The world’s largest asset manager, BlackRock, appears to be warming up to crypto, and its CEO Larry Fink has indicated the Russia-Ukraine war could accelerate the use of digital assets.

Fink also confirmed that BlackRock, which has more than US$10 trillion assets under management, is exploring how to serve clients with crypto.

In a letter to BlackRock’s shareholders,’ the exec said that Russia’s invasion of Ukraine is likely to push countries to reassess currency dependencies, and revealed BlackRock is looking into crypto and stablecoins because of increased client interest.

BlackRock CEO Larry Fink (Getty Images)

“Even before the war, several governments were looking to play a more active role in digital currencies and define the regulatory frameworks under which they operate,” said Fink, adding:

“A global digital payment system, thoughtfully designed, can enhance the settlement of international transactions while reducing the risk of money laundering and corruption.

“Digital currencies can also help bring down costs of cross-border payments, for example when expatriate workers send earnings back to their families.”

The BlackRock CEO has changed his tune significantly from assessments he made about crypto in July last year, when he said in an interview with CNBC that he wasn’t seeing much demand for digital assets.

Rumours then emerged in February that the US multinational investment giant has plans to roll out cryptocurrency trading services. And judging by the tone of Fink’s latest letter to sharedholders, those rumours look to be firming.

BlackRock, by the way, owns a large stake in the largest corporate holder of Bitcoin – Michael Saylor’s MicroStrategy company – and it also has a filing for a crypto-focused exchange-traded fund (ETF) sitting in Gary Gensler’s in-tray over at the US Securities and Exchange Commission.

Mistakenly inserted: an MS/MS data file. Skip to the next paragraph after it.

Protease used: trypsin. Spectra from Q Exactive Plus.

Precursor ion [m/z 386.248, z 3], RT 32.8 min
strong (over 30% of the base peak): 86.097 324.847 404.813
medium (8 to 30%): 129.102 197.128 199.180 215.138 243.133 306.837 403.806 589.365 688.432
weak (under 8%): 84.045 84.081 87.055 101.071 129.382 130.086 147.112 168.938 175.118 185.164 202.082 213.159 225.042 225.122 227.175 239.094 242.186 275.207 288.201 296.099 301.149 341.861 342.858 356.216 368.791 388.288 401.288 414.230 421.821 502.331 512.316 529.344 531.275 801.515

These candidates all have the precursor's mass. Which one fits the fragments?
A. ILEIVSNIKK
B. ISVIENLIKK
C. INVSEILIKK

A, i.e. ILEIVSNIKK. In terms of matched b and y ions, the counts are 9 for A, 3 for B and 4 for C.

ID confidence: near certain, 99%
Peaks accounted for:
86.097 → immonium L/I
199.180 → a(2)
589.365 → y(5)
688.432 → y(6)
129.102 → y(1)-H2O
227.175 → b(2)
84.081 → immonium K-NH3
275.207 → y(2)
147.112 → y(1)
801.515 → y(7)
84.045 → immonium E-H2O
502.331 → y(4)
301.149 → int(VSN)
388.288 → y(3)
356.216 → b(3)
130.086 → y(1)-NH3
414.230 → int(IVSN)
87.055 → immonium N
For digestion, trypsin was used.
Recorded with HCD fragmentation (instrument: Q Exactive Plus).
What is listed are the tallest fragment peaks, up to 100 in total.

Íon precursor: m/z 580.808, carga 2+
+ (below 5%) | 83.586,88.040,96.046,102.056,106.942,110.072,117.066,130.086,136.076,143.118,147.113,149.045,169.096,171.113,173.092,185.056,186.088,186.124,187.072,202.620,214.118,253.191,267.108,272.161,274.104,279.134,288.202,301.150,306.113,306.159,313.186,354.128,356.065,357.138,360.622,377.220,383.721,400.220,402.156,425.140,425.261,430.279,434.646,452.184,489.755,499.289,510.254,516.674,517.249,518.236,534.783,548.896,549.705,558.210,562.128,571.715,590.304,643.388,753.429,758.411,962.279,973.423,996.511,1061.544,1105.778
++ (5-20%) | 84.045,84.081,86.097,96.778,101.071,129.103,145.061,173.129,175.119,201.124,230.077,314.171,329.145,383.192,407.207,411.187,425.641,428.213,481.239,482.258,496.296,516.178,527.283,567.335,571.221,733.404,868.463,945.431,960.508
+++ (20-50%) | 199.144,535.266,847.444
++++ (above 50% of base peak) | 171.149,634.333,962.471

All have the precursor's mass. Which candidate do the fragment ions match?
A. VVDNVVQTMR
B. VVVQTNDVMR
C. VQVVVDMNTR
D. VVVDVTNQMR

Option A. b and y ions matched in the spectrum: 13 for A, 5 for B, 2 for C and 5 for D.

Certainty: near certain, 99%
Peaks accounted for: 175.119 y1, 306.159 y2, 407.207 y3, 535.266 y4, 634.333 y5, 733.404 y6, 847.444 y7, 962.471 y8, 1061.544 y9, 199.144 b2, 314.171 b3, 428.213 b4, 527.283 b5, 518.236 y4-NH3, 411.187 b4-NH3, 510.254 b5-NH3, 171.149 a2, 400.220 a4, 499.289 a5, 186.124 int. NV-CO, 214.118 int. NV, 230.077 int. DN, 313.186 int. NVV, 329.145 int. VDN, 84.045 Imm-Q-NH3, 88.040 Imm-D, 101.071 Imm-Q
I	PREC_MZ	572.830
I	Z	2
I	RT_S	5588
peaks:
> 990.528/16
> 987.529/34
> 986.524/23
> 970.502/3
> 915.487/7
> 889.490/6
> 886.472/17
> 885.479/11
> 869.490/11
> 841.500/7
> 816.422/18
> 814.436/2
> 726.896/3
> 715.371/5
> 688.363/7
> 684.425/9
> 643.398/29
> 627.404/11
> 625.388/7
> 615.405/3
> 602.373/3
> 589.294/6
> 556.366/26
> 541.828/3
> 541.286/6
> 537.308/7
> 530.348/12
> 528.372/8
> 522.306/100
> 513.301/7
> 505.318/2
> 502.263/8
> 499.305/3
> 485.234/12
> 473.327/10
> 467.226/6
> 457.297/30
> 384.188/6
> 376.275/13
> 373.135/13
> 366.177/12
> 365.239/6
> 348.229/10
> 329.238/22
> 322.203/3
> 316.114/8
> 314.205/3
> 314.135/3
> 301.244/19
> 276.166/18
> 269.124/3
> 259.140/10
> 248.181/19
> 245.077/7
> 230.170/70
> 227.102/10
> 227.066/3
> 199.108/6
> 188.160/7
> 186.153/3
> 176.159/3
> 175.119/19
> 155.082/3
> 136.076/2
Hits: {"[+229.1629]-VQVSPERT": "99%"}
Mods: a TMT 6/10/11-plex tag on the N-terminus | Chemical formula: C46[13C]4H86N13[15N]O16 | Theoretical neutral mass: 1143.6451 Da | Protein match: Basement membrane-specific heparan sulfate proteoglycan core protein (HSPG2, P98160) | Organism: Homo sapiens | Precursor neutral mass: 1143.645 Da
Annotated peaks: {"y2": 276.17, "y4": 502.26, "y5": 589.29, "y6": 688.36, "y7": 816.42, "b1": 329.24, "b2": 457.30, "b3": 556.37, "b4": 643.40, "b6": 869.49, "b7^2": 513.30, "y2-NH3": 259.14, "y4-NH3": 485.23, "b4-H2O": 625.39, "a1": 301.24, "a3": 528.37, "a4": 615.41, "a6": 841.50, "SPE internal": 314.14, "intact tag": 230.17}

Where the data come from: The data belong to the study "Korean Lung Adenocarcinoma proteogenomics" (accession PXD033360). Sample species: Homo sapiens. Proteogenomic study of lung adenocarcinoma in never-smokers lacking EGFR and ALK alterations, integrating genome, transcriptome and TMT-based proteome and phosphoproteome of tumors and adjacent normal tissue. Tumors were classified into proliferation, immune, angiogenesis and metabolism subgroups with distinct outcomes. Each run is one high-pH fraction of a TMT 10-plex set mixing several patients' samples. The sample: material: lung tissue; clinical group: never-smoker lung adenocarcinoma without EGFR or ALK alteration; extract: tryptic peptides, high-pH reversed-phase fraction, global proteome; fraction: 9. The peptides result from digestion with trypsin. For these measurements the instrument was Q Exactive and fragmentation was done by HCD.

Also making news: Exxon Mobil’s flared gas, Bitcoin and Russia

• Energy-producing titan Exxon Mobil has reportedly been running a pilot program to use excess natural gas to power crypto-mining operations. And the US company may also be looking to expand those operations to four other other countries including Nigeria, Argentina, Guyana and Germany.

According to a Bloomberg article, the oil giant has an agreement with Crusoe Energy Systems in order to to use excess gas from oil wells in North Dakota to run Bitcoin miners on site.

The project reportedly uses up 18 million cubic feet of gas per month, which otherwise would’ve been burned off due to a lack of pipelines.


• Russia, meanwhile, is considering accepting Bitcoin as a payment option for its oil and gas exports, according to one of the country’s high-ranking energy lawmakers.

In a Thursday interview for the Russian government-owned media outlet, MIA Rossiya Segodnya, the chairman of Russia’s Energy Committee of the State Duma, Pavel Zavalny, said that Russia could start accepting Bitcoin in exchange for energy exports.

“We’ve been offering China to switch to transacting in national currencies, such as the ruble and the renminbi, for a while now,” said Zavalny. “With Turkey, that would be the lira and ruble. Currency sets can be different; it’s a common practice. If it would be necessary to trade with Bitcoin, we’d do it.”

 Zavalny also noted that the country has lost all interest in energy payments in US dollars or dollars in general – describing them as “candy wrappers.”